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Wow, it seems like yesterday when Nvidia released its first-generation Fermi cards, and now a year later, here we are admiring the second coming of Fermi in the form of the GeForce GTX 560 Ti. This hunk of a beast boasts 384 CUDA processing cores, 822 MHz graphics clock, 1.6 GHz processor clock, 4.0 GHz memory clock, and a full gig of GDDR5 memory. Prices will start at $250 at numerous online retailers. Coincidentally, AMD lowered the price of their HD 6870 to $220 and the HD 6950 down to as low as $270. AMD also outed a new, different model of the HD 6950 to directly compete with the GTX 560. The price on that card will start at $260.

Hot Hardware has an in-depth, 12-page review of the new GTX 560 here. It’s worth the read if you’re considering such a card, but if you’re pressed for time, here’s their no-nonsense summary:

“The GeForce GTX 560 Ti, whether in its stock or overclocked configurations, performed very well throughout out testing. In comparison to its closely related cousin, the GeForce GTX 460, it’s no contest—the GeForce GTX 560 Ti smokes the GeForce GTX 460 across the board. It’s harder to summarize the 560 Ti’s performance versus competing cards from AMD, however. In some circumstances, the GeForce GTX 560 Ti is actually faster than the more expensive Radeon HD 6970 (Far Cry 2, Lost Planet 2). Other times the GTX 560 Ti hangs right alongside the new Radeon HD 6950 1GB (Unigine, Just Cause 2). In the rest of the games and apps we tested, the Radeons came out on top. Suffice it to say, the new GeForce GTX 560 Ti is a strong competitor to similarly positioned graphics cards from AMD.”

[Press Release]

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Hot on the heels of Intel‘s release of newer-gen Core processors, Asus says that they’re set to raise quotes on their motherboards. Chewei Lin, general manager of the motherboard division at Asus, said the increase isn’t due to greed or taking advantage of the new Sandy Bridge CPUs, but rather to cope with the labor shortage in China, the NT dollar’s appreciation and higher material costs (copper mostly). However, Lin continued on saying that this will hardly affect everyday consumers and DIY system builders since prices have already been on the rise recently. It mostly affect OEMs and their contracts with motherboard makers like Asus.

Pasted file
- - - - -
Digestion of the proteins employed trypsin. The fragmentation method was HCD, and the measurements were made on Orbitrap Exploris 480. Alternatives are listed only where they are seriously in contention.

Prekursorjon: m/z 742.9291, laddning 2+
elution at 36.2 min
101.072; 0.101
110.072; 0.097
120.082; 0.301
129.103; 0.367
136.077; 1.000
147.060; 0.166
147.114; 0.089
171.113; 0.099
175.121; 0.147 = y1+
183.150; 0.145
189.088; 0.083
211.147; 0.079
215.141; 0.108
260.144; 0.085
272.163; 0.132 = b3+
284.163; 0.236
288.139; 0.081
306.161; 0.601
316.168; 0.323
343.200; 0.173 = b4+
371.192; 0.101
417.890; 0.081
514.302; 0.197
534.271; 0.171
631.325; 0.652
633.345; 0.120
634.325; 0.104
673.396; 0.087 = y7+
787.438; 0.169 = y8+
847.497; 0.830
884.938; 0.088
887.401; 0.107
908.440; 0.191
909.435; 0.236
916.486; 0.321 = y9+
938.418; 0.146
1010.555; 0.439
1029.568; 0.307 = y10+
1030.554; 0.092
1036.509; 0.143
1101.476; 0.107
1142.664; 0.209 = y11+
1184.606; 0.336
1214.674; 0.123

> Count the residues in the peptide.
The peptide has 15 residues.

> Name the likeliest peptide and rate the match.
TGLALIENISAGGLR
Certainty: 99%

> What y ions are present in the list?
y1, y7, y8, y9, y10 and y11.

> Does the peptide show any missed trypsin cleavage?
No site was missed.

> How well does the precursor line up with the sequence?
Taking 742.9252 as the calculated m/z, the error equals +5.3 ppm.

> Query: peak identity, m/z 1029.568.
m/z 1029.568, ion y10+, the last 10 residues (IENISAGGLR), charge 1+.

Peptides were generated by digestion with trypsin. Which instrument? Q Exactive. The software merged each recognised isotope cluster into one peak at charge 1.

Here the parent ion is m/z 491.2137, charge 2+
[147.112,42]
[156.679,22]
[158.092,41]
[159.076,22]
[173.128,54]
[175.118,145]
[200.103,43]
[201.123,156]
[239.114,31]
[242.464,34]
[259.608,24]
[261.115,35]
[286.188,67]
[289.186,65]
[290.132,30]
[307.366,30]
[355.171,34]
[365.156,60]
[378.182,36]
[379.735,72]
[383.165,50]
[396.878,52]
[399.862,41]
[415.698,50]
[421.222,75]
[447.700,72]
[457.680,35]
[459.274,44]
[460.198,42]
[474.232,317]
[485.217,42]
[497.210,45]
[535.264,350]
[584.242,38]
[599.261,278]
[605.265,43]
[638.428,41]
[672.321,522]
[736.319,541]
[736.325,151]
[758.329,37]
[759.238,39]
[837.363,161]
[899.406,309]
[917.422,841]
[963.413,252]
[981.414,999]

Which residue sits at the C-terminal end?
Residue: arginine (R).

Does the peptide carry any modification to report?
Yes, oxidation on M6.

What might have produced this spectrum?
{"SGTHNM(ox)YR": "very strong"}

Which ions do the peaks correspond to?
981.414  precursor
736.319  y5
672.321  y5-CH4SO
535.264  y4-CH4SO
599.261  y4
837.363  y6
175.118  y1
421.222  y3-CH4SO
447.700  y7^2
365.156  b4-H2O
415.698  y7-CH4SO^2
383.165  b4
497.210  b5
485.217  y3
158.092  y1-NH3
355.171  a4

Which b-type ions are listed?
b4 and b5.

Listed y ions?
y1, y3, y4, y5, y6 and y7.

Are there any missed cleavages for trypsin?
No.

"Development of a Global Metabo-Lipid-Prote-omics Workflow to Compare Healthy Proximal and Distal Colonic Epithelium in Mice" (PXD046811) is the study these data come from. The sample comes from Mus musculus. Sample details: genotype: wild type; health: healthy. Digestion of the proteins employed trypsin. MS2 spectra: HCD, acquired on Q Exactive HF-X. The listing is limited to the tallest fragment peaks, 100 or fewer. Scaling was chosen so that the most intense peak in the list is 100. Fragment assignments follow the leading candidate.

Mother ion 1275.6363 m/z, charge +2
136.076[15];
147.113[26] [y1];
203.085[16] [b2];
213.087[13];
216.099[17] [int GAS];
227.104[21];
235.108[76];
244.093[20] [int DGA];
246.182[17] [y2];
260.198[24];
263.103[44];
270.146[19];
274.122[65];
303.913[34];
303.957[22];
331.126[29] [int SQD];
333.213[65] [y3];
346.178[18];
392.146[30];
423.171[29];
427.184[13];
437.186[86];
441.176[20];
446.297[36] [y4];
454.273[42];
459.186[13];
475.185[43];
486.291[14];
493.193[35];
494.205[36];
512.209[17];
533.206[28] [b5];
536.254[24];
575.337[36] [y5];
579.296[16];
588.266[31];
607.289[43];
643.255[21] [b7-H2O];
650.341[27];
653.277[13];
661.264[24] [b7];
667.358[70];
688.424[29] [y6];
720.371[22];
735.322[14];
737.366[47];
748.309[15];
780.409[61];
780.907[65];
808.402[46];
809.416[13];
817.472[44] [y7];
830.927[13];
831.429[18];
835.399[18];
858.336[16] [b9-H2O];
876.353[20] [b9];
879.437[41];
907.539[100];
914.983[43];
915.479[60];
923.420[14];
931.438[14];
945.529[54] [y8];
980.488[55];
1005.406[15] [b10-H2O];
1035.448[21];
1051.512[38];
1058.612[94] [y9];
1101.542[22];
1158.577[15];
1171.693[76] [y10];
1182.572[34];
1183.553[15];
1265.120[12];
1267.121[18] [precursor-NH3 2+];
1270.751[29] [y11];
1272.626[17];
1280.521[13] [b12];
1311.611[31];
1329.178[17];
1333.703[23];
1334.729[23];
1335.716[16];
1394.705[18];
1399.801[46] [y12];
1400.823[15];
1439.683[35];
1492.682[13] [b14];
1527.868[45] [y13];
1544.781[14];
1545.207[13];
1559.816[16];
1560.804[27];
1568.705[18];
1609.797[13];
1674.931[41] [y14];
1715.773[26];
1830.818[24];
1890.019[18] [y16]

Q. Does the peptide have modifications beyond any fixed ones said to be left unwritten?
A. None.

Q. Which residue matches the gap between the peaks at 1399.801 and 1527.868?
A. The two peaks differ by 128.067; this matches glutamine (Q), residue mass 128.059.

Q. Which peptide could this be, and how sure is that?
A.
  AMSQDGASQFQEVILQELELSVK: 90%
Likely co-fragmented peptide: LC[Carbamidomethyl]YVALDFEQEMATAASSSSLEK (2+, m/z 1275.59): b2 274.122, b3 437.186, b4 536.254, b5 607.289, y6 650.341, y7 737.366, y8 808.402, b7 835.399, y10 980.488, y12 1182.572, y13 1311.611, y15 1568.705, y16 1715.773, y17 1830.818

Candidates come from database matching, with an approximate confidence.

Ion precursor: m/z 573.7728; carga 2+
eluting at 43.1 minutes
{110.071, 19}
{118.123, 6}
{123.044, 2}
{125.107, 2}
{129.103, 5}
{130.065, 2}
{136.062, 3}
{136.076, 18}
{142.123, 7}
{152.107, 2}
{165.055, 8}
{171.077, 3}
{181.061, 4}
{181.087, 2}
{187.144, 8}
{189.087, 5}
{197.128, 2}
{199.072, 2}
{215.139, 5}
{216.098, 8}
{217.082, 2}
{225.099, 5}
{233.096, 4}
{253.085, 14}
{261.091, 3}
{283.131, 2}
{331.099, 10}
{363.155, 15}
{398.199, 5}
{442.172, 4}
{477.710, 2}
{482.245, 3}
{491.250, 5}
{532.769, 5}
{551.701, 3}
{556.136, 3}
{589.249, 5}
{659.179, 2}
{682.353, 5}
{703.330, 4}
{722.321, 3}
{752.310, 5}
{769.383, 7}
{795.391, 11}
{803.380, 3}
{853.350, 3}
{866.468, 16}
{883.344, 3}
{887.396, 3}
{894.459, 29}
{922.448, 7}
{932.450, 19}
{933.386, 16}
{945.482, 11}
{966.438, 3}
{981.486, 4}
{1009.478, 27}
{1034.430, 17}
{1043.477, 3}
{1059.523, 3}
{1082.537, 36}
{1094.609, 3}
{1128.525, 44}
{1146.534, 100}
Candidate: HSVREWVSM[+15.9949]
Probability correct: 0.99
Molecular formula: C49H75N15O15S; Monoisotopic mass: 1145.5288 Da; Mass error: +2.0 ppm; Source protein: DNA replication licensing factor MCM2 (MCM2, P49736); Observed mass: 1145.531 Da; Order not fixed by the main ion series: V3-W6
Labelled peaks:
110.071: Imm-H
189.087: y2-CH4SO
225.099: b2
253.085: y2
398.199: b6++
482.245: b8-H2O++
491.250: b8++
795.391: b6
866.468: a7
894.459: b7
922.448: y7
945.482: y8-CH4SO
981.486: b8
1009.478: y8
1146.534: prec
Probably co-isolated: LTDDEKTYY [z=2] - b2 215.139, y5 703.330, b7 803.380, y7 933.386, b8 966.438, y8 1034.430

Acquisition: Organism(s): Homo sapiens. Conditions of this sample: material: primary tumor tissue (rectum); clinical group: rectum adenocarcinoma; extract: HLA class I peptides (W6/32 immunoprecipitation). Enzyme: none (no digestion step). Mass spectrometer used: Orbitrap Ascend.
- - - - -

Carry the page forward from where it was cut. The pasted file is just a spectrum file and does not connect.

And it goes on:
via [DigiTimes]

Image Credit: jepuy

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27 years ago today, Steve Jobs unveiled the Macintosh 128K computer. It was Apple’s first computer to run on Mac OS, which was called System 1.0 back then. This revolutionary machine featured a 9-inch black and white monitor, an 8 MHz processor, 128 KB of RAM, and used a 400 KB 3.5-inch floppy disk as storage space. All of this could have been yours for only $2,495.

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I suppose we could have saw this coming back in November and Microsoft’s head hancho Steve Ballmer even said it himself that Kinect would be arriving on Windows at some point, but we had no idea when. According to WinRumors, Microsoft is currently working on an SDK and official drivers of Kinect for Windows and will both be released in the next few months in beta form. It’s also said that the next version of Windows (i.e. Windows 8) will include full Kinect support out of the box, which will focus on gesture-based controls.

via [WinRumors]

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We see a lot of computer case mods nowadays. Aquariums, robots, you name ‘em. They’re nothing new by any means, but this one is quite creative to say the least. A New Zealand resident took an old Apple G4 tower, gutted its internals and used the case to turn it into his very own mailbox, complete with the little vented door and address numbers.

My only question: how weather-proof are Apple G4 cases? I guess we’ll wait and see.

[WeLoveApple]